Step Three: Respondent (the spouse who did not file the Dissolution Complaint) can file a Response at this time, or file an Appearance & Waiver form and not file a Response at all. If a Response is not filed, it indicates to the Court that the Respondent does not have any objection to the Dissolution.

Step Four: Petitioner MUST file a Preliminary Declaration of Disclosure. Respondent SHOULD file the same form.

Step Five: Both spouses fill in the necessary information on the Disclosure and serves the other spouse along with the following (they do NOT get filed in Court):

  •    List of Assets & Debts
  •    Income & Expense Declaration

(The following DO get filed in Court):

  •    Proof of Service by Mail (signed by the non-party who did the mailing)
  •    Preliminary Declaration of Disclosure (also mailed to spouse with a copy of the Proof of Service which was filed in Court).


Step One: Fill in and file the following forms:

  •    Income & Expense forms
  •    Final Declaration of Disclosure
  •    List of Assets and Debts
  •    Declaration of Service of Final Disclosure
  •    Proof of Service (signed by the person who mailed the Declaration of Disclosure form)

Step Two:

   If a Response was filed:

  •    Appearance & Waiver (signed by both spouses)
  •    Proof of Service (if not filed earlier, it is filed now with the Original Summons)

   If a Response was NOT filed:

  •    Request for Default

When the above procedure is completed, attach a stamped envelope (addressed to Respondent with the Court Clerk's return address) to the Request for Default and mail or bring to the Court Clerk. Just before filing, mail a copy to the Respondent.


Step One: Fill in and file the following forms:

  •    Property Declaration
  •    Income & Expense forms

Step Two: If a Response has not been filed - see "No Response" above.


If you have a Marital Settlement Agreement, file it along with the following:

Wage Assignment Order (only where spousal or child support is involved

Notice of Rights and Responsibilities (where there are children, attach to the Judgment)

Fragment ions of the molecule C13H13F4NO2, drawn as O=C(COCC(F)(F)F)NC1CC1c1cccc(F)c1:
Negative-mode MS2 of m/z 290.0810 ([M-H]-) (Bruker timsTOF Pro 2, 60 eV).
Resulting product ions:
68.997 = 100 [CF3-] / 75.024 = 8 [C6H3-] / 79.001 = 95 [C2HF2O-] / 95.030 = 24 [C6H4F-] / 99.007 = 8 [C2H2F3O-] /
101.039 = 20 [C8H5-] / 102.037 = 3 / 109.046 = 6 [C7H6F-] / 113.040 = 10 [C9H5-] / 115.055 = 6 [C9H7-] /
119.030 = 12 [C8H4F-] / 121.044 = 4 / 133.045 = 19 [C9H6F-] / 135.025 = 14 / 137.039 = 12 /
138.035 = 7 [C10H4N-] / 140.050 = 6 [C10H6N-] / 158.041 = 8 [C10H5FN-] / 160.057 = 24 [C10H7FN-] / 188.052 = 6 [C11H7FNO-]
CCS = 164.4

Notice of Entry of Judgment (file with stamped envelopes, addressed to each party with the return address of the Clerk's office)

You can attend the Hearing, or mail the Declaration for Default or Uncontested Dissolution to the Court.


Mail to the Clerk, together with Income & Expense, Final Declaration of Disclosure, List of Assets and Debts, Declaration of Service of Final Disclosure, Proof of Service by Mail, and include the original Summons (if you have not already filed it).


Get a date for the Hearing from the Court Clerk. Some counties have a Local Form with which to request a Hearing. Go to the Court, and take all your papers with you.

If the Judgment orders support, or anything that is to be done in the future, serve a copy on your ex-spouse by personal service, and file a Proof of Service form with the Court.



   You and your spouse can draft a Marriage Settlement Agreement outlining your financial assets, and stating how they are to be distributed. The agreement should settle all controversial distributions of assets of the marriage.


   As parents of minor children, you must bring any disagreements regarding their custody or support to a Court mediator. Many courts automatically become involved in dissolutions where there are children because it is considered a legal duty of the Court system to protect the best interests of children.

   Court mediators are trained to help parents draft a Parenting Plan, which explains the duties and responsibilities of both parents.

   In addition, if there has been any domestic violence, you can bring a support person to mediation, and ask the mediator to meet with you separately from your spouse.

   After you agree on a plan, the mediator will write it up so that the judge can use the plan to draft a Court Order. If you and your spouse cannot come to an agreement with regard to the children, the Judge may ask the mediator to suggest a recommendation.

   A mediator can also be used to resolve your financial disagreements.


California Divorce Forms